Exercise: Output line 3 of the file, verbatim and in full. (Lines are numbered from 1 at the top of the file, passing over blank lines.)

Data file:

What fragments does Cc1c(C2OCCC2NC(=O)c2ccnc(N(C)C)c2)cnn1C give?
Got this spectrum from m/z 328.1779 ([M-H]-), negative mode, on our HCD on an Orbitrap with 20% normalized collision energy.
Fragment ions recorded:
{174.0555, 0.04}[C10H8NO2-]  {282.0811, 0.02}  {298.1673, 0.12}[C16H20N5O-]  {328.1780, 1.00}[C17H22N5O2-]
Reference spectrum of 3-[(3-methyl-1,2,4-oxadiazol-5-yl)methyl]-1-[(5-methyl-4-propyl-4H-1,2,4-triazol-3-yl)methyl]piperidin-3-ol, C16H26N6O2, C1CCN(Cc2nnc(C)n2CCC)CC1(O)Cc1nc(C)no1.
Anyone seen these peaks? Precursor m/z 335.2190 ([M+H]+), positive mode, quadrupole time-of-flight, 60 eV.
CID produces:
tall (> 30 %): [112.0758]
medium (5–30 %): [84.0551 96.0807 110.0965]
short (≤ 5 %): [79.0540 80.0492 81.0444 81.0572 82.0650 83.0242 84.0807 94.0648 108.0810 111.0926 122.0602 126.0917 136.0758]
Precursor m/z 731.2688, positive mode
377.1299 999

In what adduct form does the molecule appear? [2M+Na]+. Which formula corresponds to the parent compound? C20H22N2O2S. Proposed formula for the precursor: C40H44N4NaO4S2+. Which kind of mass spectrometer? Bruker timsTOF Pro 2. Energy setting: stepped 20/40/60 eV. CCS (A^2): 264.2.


Fragment ions recorded: